- No one will seek after God (Rom 3:10b).
- Everyone’s nature since the Fall has come under the power of evil from birth (Ps 51:5). Like King David every person is born in sin. This speaks of our condition of fallenness. We are not sinners because we sin. We sin because we are by nature sinners. “No one is perfect, and no one is even close to being perfect. We are all sinners.”
- There is nothing in us that will cooperate with God (Rom 8:8).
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Monday, November 22, 2010
What LACBC Teaches about Salvation: Part 1 Total Depravity
As debates about the nature of salvation have gone through church history, we have tended to land on the sides of Augustine (the greatest of the early church fathers), Luther (the catalyst for the Protestant Reformation), and John Calvin (its greatest theologian). So that makes us in many ways reformed in our soteriology. The first great debate affecting the church’s understanding of salvation came in the 4th century between Augustine and Pelagius (the father of Christian liberals). Pelagius and his followers taught that Adam’s sin only injured Adam. Therefore, they hold that post-fall people have intact the natural endowments of conscience, reason, and free will (the ability to choose between good and evil). They believe what people need is reformation and not complete transformation in order to be saved. All humans, they believe, are able to live sinlessly and obtain salvation by their own powers apart from any special grace from God. Semi-pelagians believe God gives grace to those who worthily strive after what is good. Augustine’s biblical refutation of Pelagian’s view of the goodness of man is thorough. He argued from Scripture that all people are born in sin as a result of Adam’s sin. Luther affirmed our will is in bondage to sin. Calvin added that God sovereignly elects those who become Christians, draws them with an irresistible grace, and preserves them to the end. The greatly debated position within what is considered Calvinism is the doctrine of limited atonement. The next two studies will provide an overview of the main tenets of Calvin’s soteriology called the TULIP: Total depravity, Unconditional election, Limited atonement, Irresistible grace and the Perseverance of the saints.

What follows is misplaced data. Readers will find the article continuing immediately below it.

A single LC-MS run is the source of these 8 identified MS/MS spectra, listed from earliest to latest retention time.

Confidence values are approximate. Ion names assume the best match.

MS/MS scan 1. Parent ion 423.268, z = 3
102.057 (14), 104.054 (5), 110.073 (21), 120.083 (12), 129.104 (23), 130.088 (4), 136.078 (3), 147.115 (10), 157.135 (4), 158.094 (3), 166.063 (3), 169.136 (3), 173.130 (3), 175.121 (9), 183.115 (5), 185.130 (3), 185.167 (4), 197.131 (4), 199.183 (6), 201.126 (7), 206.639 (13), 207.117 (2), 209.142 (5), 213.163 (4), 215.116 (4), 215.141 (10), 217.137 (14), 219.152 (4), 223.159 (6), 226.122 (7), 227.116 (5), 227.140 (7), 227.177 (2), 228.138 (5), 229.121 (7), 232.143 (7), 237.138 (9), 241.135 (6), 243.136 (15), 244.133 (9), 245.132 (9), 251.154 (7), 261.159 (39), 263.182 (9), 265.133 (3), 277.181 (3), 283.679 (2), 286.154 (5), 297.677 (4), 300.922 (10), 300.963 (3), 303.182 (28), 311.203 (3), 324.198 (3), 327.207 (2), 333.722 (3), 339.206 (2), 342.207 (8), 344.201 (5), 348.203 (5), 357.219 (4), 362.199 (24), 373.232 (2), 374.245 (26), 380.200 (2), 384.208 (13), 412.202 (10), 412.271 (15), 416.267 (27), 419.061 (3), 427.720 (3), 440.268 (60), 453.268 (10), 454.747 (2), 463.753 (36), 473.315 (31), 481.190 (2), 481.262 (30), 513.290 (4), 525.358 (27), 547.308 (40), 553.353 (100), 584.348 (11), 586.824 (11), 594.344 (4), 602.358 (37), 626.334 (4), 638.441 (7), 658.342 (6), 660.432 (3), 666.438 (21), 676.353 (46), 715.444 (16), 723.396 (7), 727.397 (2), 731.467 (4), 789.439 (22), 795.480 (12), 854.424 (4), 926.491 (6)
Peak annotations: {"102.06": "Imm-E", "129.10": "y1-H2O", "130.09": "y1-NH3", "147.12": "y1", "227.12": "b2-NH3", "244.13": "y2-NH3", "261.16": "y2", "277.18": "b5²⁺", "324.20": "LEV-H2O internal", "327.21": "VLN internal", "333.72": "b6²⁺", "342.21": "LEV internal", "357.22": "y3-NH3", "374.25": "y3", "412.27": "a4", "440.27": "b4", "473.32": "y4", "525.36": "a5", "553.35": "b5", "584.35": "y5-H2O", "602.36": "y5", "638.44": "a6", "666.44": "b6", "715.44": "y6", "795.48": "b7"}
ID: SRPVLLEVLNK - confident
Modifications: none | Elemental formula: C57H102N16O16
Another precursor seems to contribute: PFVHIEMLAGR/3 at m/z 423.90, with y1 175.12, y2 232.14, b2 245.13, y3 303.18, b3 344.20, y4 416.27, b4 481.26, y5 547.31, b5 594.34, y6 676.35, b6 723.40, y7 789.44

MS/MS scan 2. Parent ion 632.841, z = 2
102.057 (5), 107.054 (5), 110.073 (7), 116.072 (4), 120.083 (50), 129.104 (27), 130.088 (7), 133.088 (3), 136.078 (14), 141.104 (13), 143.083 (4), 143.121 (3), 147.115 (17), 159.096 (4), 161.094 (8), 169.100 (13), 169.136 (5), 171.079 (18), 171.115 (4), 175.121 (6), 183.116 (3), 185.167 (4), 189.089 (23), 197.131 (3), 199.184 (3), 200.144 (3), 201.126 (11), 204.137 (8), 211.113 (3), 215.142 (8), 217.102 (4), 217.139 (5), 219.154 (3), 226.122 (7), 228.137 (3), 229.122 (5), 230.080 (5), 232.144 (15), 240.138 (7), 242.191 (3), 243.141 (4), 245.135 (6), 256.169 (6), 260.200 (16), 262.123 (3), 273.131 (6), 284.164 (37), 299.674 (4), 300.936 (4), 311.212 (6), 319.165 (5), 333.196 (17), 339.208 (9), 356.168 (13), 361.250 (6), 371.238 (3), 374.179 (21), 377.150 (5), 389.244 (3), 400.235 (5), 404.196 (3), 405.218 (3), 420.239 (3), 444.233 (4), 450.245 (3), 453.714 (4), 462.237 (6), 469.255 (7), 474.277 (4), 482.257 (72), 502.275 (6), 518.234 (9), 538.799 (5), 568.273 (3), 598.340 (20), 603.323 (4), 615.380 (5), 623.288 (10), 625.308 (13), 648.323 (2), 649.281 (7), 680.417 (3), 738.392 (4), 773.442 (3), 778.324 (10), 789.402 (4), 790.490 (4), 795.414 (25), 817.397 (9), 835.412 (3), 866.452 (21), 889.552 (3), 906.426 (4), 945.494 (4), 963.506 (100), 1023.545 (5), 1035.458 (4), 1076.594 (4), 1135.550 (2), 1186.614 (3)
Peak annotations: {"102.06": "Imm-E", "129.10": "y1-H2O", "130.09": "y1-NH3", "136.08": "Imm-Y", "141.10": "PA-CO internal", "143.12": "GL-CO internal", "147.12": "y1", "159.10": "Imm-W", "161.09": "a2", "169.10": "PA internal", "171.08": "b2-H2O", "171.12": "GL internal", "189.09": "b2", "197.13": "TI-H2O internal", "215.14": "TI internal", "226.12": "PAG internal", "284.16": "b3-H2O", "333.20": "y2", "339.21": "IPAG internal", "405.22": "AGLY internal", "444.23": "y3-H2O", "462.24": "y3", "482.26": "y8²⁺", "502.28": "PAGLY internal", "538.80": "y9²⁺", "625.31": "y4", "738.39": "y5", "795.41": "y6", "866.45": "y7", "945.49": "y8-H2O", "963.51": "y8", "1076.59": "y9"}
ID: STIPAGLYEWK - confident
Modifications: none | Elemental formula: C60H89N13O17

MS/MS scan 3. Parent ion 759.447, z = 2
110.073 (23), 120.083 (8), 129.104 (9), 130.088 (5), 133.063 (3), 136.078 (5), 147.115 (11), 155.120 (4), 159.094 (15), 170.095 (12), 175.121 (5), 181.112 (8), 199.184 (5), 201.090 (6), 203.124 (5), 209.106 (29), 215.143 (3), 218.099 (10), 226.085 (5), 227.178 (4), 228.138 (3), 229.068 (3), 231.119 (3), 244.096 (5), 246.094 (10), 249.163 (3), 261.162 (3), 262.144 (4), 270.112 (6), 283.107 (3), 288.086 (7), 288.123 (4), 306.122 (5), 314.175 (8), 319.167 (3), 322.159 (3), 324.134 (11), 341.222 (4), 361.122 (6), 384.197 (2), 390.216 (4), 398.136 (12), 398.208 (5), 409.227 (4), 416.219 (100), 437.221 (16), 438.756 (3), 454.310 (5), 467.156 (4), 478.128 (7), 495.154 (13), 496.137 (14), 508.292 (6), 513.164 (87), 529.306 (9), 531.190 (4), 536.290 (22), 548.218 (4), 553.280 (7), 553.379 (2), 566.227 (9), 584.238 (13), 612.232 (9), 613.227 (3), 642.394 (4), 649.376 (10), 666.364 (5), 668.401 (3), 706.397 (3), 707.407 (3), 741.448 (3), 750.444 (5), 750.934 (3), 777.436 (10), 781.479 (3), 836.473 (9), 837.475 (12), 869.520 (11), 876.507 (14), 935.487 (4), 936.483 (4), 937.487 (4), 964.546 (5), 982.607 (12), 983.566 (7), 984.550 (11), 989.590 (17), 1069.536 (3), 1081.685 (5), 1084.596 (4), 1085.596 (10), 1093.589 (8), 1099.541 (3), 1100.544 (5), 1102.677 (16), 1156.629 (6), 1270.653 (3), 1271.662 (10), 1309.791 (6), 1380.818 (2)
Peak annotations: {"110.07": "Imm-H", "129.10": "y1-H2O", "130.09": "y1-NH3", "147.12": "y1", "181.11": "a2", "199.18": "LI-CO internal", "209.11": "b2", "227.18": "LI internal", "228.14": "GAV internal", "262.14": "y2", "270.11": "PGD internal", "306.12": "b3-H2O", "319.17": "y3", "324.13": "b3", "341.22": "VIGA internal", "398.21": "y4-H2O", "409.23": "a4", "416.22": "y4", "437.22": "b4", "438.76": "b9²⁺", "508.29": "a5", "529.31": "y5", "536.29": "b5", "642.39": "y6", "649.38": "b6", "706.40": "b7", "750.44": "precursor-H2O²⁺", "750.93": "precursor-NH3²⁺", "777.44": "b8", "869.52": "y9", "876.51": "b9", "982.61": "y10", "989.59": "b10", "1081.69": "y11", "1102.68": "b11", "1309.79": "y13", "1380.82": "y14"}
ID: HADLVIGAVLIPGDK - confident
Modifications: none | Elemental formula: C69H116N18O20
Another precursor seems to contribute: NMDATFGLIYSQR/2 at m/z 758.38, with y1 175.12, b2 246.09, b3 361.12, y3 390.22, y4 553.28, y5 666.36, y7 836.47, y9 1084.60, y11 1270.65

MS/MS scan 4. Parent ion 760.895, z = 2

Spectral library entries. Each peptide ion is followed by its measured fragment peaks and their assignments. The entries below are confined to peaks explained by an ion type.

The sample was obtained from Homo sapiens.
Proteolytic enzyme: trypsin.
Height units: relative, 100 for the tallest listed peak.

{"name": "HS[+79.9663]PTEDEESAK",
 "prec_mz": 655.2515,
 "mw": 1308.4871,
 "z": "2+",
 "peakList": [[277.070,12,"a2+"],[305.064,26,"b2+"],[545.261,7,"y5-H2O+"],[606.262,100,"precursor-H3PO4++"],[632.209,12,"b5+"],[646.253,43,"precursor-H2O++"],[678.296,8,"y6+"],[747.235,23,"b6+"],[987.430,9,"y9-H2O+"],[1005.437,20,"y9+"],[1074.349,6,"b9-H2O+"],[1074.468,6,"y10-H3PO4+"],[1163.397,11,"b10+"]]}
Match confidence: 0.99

The Bible teaches that sin has ruined everyone and that no one is exempt. Read the following verses and summarize the affects that sin has on everyone: (Gen 6:5; 2 Chron 6:36; John 8:34; Rom 3:10-12, 23; 5:12, 13, 17; 8:7-8; 1 Cor 2:14; Eph 2:1-3).
The doctrine of total depravity comes from original sin. Original sin defines the consequences (not act of the first/original sin of Adam) to the human race of Adam’s sin. In Adam’s sin the entire human race fell and became corrupted.
Read Romans 5:13-19 and answer “How and when did everyone sin?” according to verse 12.
Paul explains the theological ramifications of the Fall in these verses. The sin that all committed (5:12) was in Adam’s sin. Either because God views Adam as the representative of the entire human race or because the entire human race was in Adam (genetically) when he sinned, God imputed the consequences of Adam’s sin to everyone. This means two things: (1) Everyone inherited Adam’s sin nature and (2) the consequences of Adam’s sin—death both spiritual and physical.